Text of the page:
This interpretation is revealing of the ideas zigzagging in the discussions among the political left. Yet, Clegg’s account while focused on the ideational aspects of China’s global strategy, is embedded in the contextual and historical patterns of Beijing’s external relations. It is this careful positioning of China’s international agency that would probably be of particular interest to those interested in East Asian integration. Especially, Clegg’s consideration of the “unipolar-multipolar dynamics” (p. 17), offers pertinent reflections on some of the region-building practices in East Asia. The analysis offers thoughtful and probing accounts of China’s role in the “six party talks on Korean denuclearization” (p. 110), in the “new economic regionalization” of Southeast Asia (p. 114), in the formation of the Shanghai Cooperation Organization—“key geopolitical” organization of Central Asia (p. 104).
Clegg, employs these examples as contexts for her discussion of “China’s multipolar strategy” (p. 97). According to her, Beijing’s promotion of multilateralism in East Asia is not merely a convenient rhetorical ploy. Instead, Clegg demonstrates that it is an established approach to foreign policy making with its own historical roots, legitimacy, and justification. In other words, multipolarity is an indelible part of China’s strategic culture which rests on particular conceptualizations of security, appropriateness, and cooperation.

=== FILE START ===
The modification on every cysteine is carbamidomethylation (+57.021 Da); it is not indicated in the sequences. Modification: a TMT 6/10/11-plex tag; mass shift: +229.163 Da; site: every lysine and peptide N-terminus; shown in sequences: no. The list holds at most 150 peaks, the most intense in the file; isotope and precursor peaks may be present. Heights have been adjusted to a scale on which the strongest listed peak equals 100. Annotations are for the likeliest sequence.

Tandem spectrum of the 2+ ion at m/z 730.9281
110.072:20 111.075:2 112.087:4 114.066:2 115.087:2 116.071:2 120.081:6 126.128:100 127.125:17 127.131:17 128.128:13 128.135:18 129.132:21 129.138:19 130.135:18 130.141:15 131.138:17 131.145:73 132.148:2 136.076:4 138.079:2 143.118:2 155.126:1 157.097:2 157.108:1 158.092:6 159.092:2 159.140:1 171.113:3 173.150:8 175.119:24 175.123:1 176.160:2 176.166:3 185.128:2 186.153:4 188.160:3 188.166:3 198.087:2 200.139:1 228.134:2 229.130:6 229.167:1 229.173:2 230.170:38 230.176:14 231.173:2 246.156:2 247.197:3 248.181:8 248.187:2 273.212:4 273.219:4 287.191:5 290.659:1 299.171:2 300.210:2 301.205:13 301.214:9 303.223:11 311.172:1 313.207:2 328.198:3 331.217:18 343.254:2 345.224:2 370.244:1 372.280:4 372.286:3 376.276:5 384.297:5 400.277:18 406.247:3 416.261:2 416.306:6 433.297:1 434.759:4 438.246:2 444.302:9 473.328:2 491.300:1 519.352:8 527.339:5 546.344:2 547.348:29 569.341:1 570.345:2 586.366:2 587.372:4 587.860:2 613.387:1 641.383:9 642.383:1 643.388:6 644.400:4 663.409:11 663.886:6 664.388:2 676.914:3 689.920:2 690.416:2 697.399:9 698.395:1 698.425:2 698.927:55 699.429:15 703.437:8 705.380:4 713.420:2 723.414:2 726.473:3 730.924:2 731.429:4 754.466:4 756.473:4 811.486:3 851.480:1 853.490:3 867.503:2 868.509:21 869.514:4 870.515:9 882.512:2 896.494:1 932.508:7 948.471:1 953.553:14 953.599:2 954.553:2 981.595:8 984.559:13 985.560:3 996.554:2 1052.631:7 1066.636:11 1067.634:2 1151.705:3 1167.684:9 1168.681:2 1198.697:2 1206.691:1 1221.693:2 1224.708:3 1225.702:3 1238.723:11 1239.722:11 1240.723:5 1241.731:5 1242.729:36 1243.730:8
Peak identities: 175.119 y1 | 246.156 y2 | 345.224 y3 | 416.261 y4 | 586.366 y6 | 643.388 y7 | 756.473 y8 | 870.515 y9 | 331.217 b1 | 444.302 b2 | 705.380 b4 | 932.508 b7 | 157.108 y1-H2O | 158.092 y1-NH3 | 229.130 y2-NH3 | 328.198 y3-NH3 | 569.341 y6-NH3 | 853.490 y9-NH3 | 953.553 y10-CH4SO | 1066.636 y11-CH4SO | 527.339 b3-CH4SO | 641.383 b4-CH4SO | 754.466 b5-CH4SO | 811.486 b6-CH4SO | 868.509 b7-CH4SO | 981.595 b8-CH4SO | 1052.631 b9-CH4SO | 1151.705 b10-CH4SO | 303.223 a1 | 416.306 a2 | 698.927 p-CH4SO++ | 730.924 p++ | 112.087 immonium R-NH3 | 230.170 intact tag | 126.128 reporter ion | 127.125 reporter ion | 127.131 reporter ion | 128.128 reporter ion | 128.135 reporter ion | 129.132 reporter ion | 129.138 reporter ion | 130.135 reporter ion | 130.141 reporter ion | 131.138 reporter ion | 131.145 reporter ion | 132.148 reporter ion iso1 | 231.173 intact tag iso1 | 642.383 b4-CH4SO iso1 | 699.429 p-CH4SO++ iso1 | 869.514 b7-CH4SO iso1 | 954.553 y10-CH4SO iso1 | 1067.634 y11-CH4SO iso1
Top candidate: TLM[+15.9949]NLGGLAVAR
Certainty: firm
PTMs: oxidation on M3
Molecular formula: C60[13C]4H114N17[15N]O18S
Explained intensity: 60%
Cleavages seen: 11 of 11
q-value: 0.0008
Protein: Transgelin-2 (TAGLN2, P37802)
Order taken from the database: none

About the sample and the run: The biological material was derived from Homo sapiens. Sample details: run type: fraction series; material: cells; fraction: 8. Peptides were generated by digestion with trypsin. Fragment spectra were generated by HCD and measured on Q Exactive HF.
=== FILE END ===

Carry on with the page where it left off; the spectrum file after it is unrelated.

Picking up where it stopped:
Nevertheless, this provenance notwithstanding, Clegg acknowledges that China’s global outreach would have been impossible were it not for the country impressive “development trajectory” (p. 123). According to her, it is not only the mechanics of economic reform, but also (and mostly) their ability to deliver development that have assisted the construction of China as a model for other countries. Thus, China has become probably the only non-Western actor capable both of projecting a distinct vision of global order and of generating a desire for emulation through the power of attraction of its “rapid economic growth” (p. 141) and “balanced development” (p. 151).
Thus, Clegg argues that armed with a genuine predilection for multilateralism and an ability to engender development, China is currently engaged in the construction of a “new political order” (p. 176) and a “new international economic order” (p. 195). The mutually-reinforcing logics of these twin-dynamics lead Clegg to conclude that “China’s rise signals the emergence of a new kind of multipolar international order with a more democratic determination of world affairs” (p. 2). In other words, its global outreach reflects China’s attempt to construct itself as a responsible as well as a reliable international player that offers a viable alternative to existing models of global politics. At the same time, Beijing has generally resisted engaging in direct subversion of established institutions and regimes, and has more often than not complied with their standards and/or sought inclusion through membership of their organizational clubs.
Clegg’s analysis reasserts the nascent centrality of Asia in the current patterns of global life. It offers a valuable discussion of the Chinese perspectives on the theory and practice of international relations. At the same time, its examination is both informative and thoughtful. In this respect, it is expected that Clegg’s investigation would be invaluable for the purposes of teaching and theorizing the transformations of both international politics and their impact on the process and projects for East Asian integration. While Clegg’s study would be of interest both to students and scholars of Chinese foreign policy, she has also produced the kind of book that is bound to trigger debate and it invites (if not beckons) its readers to pursue further the propositions made on its pages.